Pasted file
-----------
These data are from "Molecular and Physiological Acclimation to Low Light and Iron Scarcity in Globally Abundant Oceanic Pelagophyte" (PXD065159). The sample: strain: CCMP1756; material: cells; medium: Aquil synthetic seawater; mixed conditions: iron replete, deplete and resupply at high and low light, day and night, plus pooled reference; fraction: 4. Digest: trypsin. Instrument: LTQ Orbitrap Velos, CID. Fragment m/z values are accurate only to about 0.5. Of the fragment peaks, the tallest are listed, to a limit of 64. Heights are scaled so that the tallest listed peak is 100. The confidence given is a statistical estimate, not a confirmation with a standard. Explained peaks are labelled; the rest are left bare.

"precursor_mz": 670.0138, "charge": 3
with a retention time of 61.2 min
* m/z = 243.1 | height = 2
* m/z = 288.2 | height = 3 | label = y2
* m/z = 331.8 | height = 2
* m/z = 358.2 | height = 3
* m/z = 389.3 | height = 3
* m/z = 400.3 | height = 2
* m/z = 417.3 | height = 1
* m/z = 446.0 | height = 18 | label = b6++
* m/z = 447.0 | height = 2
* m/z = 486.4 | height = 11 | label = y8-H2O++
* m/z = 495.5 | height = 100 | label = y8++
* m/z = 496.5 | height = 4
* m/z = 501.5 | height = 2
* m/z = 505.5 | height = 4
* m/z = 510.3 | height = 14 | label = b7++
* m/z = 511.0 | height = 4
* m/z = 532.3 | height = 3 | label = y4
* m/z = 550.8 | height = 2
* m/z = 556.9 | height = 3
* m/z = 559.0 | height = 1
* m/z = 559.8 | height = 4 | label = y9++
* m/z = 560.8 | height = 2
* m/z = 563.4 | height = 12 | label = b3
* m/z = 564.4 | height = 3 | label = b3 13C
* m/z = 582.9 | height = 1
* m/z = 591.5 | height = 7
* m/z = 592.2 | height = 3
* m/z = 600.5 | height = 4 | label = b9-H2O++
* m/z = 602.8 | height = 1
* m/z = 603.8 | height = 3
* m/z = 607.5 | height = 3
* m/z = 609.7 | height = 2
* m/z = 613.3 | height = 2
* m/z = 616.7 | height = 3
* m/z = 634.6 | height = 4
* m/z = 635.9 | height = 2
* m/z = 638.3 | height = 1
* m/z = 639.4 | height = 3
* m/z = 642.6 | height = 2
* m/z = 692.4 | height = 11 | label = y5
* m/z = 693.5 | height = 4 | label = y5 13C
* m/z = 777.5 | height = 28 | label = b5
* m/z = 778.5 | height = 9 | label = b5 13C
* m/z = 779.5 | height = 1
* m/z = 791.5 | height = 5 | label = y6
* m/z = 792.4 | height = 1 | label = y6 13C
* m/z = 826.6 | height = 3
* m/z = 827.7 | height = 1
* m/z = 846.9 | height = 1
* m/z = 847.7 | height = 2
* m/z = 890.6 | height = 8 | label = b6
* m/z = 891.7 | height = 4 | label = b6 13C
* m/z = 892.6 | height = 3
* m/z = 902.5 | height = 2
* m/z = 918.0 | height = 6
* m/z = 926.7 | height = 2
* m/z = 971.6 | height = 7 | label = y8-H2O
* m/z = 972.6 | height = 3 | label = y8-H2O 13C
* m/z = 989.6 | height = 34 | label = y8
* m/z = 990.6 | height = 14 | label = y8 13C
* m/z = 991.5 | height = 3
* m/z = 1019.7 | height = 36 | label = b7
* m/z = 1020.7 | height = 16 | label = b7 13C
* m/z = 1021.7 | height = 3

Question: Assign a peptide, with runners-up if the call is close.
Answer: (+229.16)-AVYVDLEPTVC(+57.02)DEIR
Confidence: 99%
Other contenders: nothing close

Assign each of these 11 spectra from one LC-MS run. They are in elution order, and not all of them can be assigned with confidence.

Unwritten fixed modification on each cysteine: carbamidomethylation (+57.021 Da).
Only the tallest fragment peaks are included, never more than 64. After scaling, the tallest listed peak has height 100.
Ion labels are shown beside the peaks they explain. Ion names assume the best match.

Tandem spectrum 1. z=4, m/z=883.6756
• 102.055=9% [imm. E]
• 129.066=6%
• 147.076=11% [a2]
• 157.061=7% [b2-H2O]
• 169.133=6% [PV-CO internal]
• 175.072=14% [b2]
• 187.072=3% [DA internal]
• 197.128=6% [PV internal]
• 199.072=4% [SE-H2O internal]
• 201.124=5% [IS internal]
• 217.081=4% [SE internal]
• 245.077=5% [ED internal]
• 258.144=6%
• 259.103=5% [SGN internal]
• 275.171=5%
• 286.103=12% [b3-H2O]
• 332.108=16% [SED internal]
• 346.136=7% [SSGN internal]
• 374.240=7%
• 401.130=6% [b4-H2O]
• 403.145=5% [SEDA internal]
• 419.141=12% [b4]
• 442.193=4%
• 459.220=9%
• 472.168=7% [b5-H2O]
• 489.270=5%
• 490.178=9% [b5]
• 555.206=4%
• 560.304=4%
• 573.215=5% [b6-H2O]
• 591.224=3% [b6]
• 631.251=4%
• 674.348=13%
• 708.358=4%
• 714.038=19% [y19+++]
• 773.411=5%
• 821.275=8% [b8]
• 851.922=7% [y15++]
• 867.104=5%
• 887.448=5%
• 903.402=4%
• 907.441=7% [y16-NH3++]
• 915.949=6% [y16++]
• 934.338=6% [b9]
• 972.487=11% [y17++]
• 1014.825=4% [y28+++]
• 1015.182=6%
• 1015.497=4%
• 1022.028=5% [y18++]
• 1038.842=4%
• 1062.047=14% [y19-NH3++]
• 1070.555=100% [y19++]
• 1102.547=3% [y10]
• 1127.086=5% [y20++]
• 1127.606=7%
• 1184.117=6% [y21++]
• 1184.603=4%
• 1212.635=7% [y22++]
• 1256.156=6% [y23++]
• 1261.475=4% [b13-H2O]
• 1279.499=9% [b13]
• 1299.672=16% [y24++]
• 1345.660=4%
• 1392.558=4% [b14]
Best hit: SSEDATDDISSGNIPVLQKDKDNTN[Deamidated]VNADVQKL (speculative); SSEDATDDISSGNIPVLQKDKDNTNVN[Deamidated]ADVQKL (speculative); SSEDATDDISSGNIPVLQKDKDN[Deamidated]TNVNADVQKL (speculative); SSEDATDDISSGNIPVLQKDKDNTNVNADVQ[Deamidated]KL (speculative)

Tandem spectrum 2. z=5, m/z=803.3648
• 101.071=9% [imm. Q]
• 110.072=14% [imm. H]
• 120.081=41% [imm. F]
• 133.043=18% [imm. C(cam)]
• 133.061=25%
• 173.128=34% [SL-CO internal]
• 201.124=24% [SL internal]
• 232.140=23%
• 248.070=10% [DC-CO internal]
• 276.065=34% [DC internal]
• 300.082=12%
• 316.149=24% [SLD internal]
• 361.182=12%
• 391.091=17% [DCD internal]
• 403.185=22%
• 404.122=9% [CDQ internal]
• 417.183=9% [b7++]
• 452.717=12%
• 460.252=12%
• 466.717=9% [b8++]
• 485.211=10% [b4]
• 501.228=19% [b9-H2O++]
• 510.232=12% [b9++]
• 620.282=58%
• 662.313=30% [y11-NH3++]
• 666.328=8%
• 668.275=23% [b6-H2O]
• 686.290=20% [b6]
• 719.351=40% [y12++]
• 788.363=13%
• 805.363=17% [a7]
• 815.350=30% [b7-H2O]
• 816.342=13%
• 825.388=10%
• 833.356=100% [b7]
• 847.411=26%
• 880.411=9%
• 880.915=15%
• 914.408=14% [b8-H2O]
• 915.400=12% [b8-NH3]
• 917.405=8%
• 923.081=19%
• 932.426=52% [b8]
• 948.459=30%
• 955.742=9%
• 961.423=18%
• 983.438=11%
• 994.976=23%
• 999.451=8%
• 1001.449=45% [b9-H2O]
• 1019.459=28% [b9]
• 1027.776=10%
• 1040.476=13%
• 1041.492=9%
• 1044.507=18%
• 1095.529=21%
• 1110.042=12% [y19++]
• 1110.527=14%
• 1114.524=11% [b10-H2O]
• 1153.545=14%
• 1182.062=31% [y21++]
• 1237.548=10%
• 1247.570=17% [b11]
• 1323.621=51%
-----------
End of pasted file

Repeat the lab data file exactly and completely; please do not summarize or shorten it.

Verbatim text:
These data are from "Molecular and Physiological Acclimation to Low Light and Iron Scarcity in Globally Abundant Oceanic Pelagophyte" (PXD065159). The sample: strain: CCMP1756; material: cells; medium: Aquil synthetic seawater; mixed conditions: iron replete, deplete and resupply at high and low light, day and night, plus pooled reference; fraction: 4. Digest: trypsin. Instrument: LTQ Orbitrap Velos, CID. Fragment m/z values are accurate only to about 0.5. Of the fragment peaks, the tallest are listed, to a limit of 64. Heights are scaled so that the tallest listed peak is 100. The confidence given is a statistical estimate, not a confirmation with a standard. Explained peaks are labelled; the rest are left bare.

"precursor_mz": 670.0138, "charge": 3
with a retention time of 61.2 min
* m/z = 243.1 | height = 2
* m/z = 288.2 | height = 3 | label = y2
* m/z = 331.8 | height = 2
* m/z = 358.2 | height = 3
* m/z = 389.3 | height = 3
* m/z = 400.3 | height = 2
* m/z = 417.3 | height = 1
* m/z = 446.0 | height = 18 | label = b6++
* m/z = 447.0 | height = 2
* m/z = 486.4 | height = 11 | label = y8-H2O++
* m/z = 495.5 | height = 100 | label = y8++
* m/z = 496.5 | height = 4
* m/z = 501.5 | height = 2
* m/z = 505.5 | height = 4
* m/z = 510.3 | height = 14 | label = b7++
* m/z = 511.0 | height = 4
* m/z = 532.3 | height = 3 | label = y4
* m/z = 550.8 | height = 2
* m/z = 556.9 | height = 3
* m/z = 559.0 | height = 1
* m/z = 559.8 | height = 4 | label = y9++
* m/z = 560.8 | height = 2
* m/z = 563.4 | height = 12 | label = b3
* m/z = 564.4 | height = 3 | label = b3 13C
* m/z = 582.9 | height = 1
* m/z = 591.5 | height = 7
* m/z = 592.2 | height = 3
* m/z = 600.5 | height = 4 | label = b9-H2O++
* m/z = 602.8 | height = 1
* m/z = 603.8 | height = 3
* m/z = 607.5 | height = 3
* m/z = 609.7 | height = 2
* m/z = 613.3 | height = 2
* m/z = 616.7 | height = 3
* m/z = 634.6 | height = 4
* m/z = 635.9 | height = 2
* m/z = 638.3 | height = 1
* m/z = 639.4 | height = 3
* m/z = 642.6 | height = 2
* m/z = 692.4 | height = 11 | label = y5
* m/z = 693.5 | height = 4 | label = y5 13C
* m/z = 777.5 | height = 28 | label = b5
* m/z = 778.5 | height = 9 | label = b5 13C
* m/z = 779.5 | height = 1
* m/z = 791.5 | height = 5 | label = y6
* m/z = 792.4 | height = 1 | label = y6 13C
* m/z = 826.6 | height = 3
* m/z = 827.7 | height = 1
* m/z = 846.9 | height = 1
* m/z = 847.7 | height = 2
* m/z = 890.6 | height = 8 | label = b6
* m/z = 891.7 | height = 4 | label = b6 13C
* m/z = 892.6 | height = 3
* m/z = 902.5 | height = 2
* m/z = 918.0 | height = 6
* m/z = 926.7 | height = 2
* m/z = 971.6 | height = 7 | label = y8-H2O
* m/z = 972.6 | height = 3 | label = y8-H2O 13C
* m/z = 989.6 | height = 34 | label = y8
* m/z = 990.6 | height = 14 | label = y8 13C
* m/z = 991.5 | height = 3
* m/z = 1019.7 | height = 36 | label = b7
* m/z = 1020.7 | height = 16 | label = b7 13C
* m/z = 1021.7 | height = 3

Question: Assign a peptide, with runners-up if the call is close.
Answer: (+229.16)-AVYVDLEPTVC(+57.02)DEIR
Confidence: 99%
Other contenders: nothing close

Assign each of these 11 spectra from one LC-MS run. They are in elution order, and not all of them can be assigned with confidence.

Unwritten fixed modification on each cysteine: carbamidomethylation (+57.021 Da).
Only the tallest fragment peaks are included, never more than 64. After scaling, the tallest listed peak has height 100.
Ion labels are shown beside the peaks they explain. Ion names assume the best match.

Tandem spectrum 1. z=4, m/z=883.6756
• 102.055=9% [imm. E]
• 129.066=6%
• 147.076=11% [a2]
• 157.061=7% [b2-H2O]
• 169.133=6% [PV-CO internal]
• 175.072=14% [b2]
• 187.072=3% [DA internal]
• 197.128=6% [PV internal]
• 199.072=4% [SE-H2O internal]
• 201.124=5% [IS internal]
• 217.081=4% [SE internal]
• 245.077=5% [ED internal]
• 258.144=6%
• 259.103=5% [SGN internal]
• 275.171=5%
• 286.103=12% [b3-H2O]
• 332.108=16% [SED internal]
• 346.136=7% [SSGN internal]
• 374.240=7%
• 401.130=6% [b4-H2O]
• 403.145=5% [SEDA internal]
• 419.141=12% [b4]
• 442.193=4%
• 459.220=9%
• 472.168=7% [b5-H2O]
• 489.270=5%
• 490.178=9% [b5]
• 555.206=4%
• 560.304=4%
• 573.215=5% [b6-H2O]
• 591.224=3% [b6]
• 631.251=4%
• 674.348=13%
• 708.358=4%
• 714.038=19% [y19+++]
• 773.411=5%
• 821.275=8% [b8]
• 851.922=7% [y15++]
• 867.104=5%
• 887.448=5%
• 903.402=4%
• 907.441=7% [y16-NH3++]
• 915.949=6% [y16++]
• 934.338=6% [b9]
• 972.487=11% [y17++]
• 1014.825=4% [y28+++]
• 1015.182=6%
• 1015.497=4%
• 1022.028=5% [y18++]
• 1038.842=4%
• 1062.047=14% [y19-NH3++]
• 1070.555=100% [y19++]
• 1102.547=3% [y10]
• 1127.086=5% [y20++]
• 1127.606=7%
• 1184.117=6% [y21++]
• 1184.603=4%
• 1212.635=7% [y22++]
• 1256.156=6% [y23++]
• 1261.475=4% [b13-H2O]
• 1279.499=9% [b13]
• 1299.672=16% [y24++]
• 1345.660=4%
• 1392.558=4% [b14]
Best hit: SSEDATDDISSGNIPVLQKDKDNTN[Deamidated]VNADVQKL (speculative); SSEDATDDISSGNIPVLQKDKDNTNVN[Deamidated]ADVQKL (speculative); SSEDATDDISSGNIPVLQKDKDN[Deamidated]TNVNADVQKL (speculative); SSEDATDDISSGNIPVLQKDKDNTNVNADVQ[Deamidated]KL (speculative)

Tandem spectrum 2. z=5, m/z=803.3648
• 101.071=9% [imm. Q]
• 110.072=14% [imm. H]
• 120.081=41% [imm. F]
• 133.043=18% [imm. C(cam)]
• 133.061=25%
• 173.128=34% [SL-CO internal]
• 201.124=24% [SL internal]
• 232.140=23%
• 248.070=10% [DC-CO internal]
• 276.065=34% [DC internal]
• 300.082=12%
• 316.149=24% [SLD internal]
• 361.182=12%
• 391.091=17% [DCD internal]
• 403.185=22%
• 404.122=9% [CDQ internal]
• 417.183=9% [b7++]
• 452.717=12%
• 460.252=12%
• 466.717=9% [b8++]
• 485.211=10% [b4]
• 501.228=19% [b9-H2O++]
• 510.232=12% [b9++]
• 620.282=58%
• 662.313=30% [y11-NH3++]
• 666.328=8%
• 668.275=23% [b6-H2O]
• 686.290=20% [b6]
• 719.351=40% [y12++]
• 788.363=13%
• 805.363=17% [a7]
• 815.350=30% [b7-H2O]
• 816.342=13%
• 825.388=10%
• 833.356=100% [b7]
• 847.411=26%
• 880.411=9%
• 880.915=15%
• 914.408=14% [b8-H2O]
• 915.400=12% [b8-NH3]
• 917.405=8%
• 923.081=19%
• 932.426=52% [b8]
• 948.459=30%
• 955.742=9%
• 961.423=18%
• 983.438=11%
• 994.976=23%
• 999.451=8%
• 1001.449=45% [b9-H2O]
• 1019.459=28% [b9]
• 1027.776=10%
• 1040.476=13%
• 1041.492=9%
• 1044.507=18%
• 1095.529=21%
• 1110.042=12% [y19++]
• 1110.527=14%
• 1114.524=11% [b10-H2O]
• 1153.545=14%
• 1182.062=31% [y21++]
• 1237.548=10%
• 1247.570=17% [b11]
• 1323.621=51%